Your boss at work has offered you a “benefit” in exchange for a sexual favor. Does this constitute an offense, and would you have a legal claim? Since 1976, the principle of quid pro quo sexual harassment has been applied in courts in the United States. So if you are pressured for sexual favors by upper management at the office, you potentially can sue and are not as powerless as you may feel at the time.
The courts recognize the potential for quid pro quo abuse in the workplace. The recognition has gone some way to leveling the playing fields in the work environment. Let’s take a closer look and examine what quid pro quo means, what qualifies as quid pro quo, and what you need to be able to prove if you are a victim.
What exactly is Quid Pro Quo?
A quid pro quo sexual harassment occurs when a supervisor, either expressly or indirectly, requires a subordinate to submit to sexual advances by threatening the subordinate with an adverse employment action, such as a bad review, demotion, or termination. Quid pro quo translates from Latin into English as “Something for something”. So, for instance, an example of quid pro quo harassment would be when your supervisor suggests that you perform a sexual service, and they will make sure that you are promoted; they are offering you something for something.
A Promise or a Threat
Quid pro quo applies both when the supervisor promises you a benefit and when the supervisor threatens you with a negative consequence you should refuse their advances.
Examples of Benefits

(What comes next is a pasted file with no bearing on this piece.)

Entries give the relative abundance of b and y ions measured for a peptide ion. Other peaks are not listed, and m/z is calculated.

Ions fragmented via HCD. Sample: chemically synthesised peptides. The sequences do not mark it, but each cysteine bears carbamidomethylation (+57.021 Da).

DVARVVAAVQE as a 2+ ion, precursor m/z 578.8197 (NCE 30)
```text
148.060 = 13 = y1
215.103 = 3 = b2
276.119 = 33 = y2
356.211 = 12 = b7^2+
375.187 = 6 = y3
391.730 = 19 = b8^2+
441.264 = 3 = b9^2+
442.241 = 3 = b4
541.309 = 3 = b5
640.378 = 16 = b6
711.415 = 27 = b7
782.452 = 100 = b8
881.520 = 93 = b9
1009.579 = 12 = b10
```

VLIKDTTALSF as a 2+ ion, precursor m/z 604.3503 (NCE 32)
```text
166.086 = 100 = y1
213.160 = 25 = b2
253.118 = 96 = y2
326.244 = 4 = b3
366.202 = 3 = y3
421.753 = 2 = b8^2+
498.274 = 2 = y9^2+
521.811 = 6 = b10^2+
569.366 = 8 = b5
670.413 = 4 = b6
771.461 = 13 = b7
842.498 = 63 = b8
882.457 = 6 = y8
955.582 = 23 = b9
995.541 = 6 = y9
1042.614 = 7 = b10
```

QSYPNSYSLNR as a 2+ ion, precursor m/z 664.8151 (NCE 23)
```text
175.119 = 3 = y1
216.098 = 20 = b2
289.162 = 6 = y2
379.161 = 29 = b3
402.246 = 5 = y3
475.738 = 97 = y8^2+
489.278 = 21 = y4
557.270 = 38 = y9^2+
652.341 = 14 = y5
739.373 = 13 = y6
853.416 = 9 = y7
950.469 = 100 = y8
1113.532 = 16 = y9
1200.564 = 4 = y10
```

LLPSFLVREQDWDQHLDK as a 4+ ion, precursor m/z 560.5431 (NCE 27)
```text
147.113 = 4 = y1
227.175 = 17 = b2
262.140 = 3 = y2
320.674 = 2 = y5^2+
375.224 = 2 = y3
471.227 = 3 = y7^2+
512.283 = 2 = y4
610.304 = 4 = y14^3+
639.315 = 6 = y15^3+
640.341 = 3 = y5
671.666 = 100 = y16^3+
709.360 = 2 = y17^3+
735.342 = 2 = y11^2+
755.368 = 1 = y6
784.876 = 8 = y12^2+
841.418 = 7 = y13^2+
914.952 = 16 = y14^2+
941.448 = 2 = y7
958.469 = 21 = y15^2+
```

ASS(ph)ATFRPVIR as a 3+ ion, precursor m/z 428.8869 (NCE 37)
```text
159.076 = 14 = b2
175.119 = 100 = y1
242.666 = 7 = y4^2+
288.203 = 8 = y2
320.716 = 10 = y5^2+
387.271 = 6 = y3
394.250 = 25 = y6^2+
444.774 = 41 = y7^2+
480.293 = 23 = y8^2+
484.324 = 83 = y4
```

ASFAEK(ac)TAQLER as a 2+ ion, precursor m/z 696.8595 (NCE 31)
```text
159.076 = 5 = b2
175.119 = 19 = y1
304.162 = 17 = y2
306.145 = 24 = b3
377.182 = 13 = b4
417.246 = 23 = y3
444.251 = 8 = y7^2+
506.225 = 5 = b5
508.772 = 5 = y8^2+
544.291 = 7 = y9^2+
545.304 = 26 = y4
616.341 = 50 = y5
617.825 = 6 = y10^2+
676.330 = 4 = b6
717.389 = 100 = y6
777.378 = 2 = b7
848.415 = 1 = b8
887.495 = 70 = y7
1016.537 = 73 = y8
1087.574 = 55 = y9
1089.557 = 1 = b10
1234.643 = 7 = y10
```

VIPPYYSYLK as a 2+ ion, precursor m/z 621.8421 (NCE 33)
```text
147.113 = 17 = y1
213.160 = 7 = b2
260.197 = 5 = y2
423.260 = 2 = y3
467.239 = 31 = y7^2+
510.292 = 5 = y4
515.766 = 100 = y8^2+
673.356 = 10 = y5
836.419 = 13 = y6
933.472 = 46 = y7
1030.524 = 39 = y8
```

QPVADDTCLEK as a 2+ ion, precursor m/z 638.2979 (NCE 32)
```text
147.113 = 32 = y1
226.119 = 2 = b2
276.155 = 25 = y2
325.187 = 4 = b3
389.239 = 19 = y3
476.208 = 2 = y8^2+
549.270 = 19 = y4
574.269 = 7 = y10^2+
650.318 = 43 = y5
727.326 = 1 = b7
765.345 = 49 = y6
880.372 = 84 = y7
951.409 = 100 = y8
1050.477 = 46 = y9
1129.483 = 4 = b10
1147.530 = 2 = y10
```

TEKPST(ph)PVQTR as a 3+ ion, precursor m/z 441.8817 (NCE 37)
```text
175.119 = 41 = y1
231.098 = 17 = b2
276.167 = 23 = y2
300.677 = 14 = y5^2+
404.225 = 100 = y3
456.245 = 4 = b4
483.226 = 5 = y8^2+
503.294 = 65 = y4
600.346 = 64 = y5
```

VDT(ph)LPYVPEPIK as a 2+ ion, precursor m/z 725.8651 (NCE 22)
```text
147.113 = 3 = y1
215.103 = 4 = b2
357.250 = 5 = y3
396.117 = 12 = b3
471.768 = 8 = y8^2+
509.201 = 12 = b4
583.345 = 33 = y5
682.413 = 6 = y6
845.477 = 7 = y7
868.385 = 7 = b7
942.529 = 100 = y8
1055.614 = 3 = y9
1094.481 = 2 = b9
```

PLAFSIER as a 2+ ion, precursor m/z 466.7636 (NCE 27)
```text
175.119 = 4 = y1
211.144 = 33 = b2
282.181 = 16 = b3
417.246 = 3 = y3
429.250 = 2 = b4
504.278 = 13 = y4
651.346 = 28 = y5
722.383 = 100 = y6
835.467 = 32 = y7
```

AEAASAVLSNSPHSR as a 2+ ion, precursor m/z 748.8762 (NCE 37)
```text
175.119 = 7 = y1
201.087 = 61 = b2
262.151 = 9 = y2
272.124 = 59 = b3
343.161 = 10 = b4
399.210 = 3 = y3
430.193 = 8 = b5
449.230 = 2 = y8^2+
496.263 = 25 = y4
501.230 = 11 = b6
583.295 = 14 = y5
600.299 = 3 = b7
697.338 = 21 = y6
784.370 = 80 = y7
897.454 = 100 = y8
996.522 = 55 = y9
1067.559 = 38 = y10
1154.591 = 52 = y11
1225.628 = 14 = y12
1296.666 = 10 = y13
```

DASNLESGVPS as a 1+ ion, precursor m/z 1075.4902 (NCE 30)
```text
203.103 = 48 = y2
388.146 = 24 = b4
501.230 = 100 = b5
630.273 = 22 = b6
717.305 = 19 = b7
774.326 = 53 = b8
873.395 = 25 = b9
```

- The promise of a promotion
- The promise of a raise
- The promise of a larger office
- The promise of preferential shift times
- The promise of easier work or a better relocation
Examples of Threats
- The threat of being fired from your job
- The threat of being demoted
- The threat of being relocated
- The threat of being put on night shift
Important Factors to Note
- The threat or promise may be direct or even implied.
- The perpetrator must be in a position of authority – Co-workers who are not superior in company position to you cannot be sued for quid pro quo sexual harassment. The perpetrator must influence the outcome due to their superior level in the hierarchy.
- The perpetrator must follow through on the threat. There will be no quid pro quo claim if the supervisor does not follow through with the threat. However, there may still be a claim on a “hostile work environment” basis.
What Do You Need to Prove?
You will need to prove the following to be successful in your claim:
- You were an employee at the time of the incident, or you provided services to the employer through a contract.
- The supervisor was superior in the company, and they made unwelcome sexual advances to you.
- Depending on your response to the approach, some terms of your employment were decided.
- The supervisor was employed by the company or an agent of the company at the time of the incident.
- You were harmed by the incident.
- The supervisor’s behavior was a significant factor in causing you harm.
If you are threatening with a quid pro quo at work, you should stand your ground. The law will protect you. You are not as vulnerable as you think. Don’t be one of the 58% of women harassed at work who don’t file a complaint or the 13% of men experience quid pro quo at the workplace. Let’s all stand together and stamp out quid pro quo.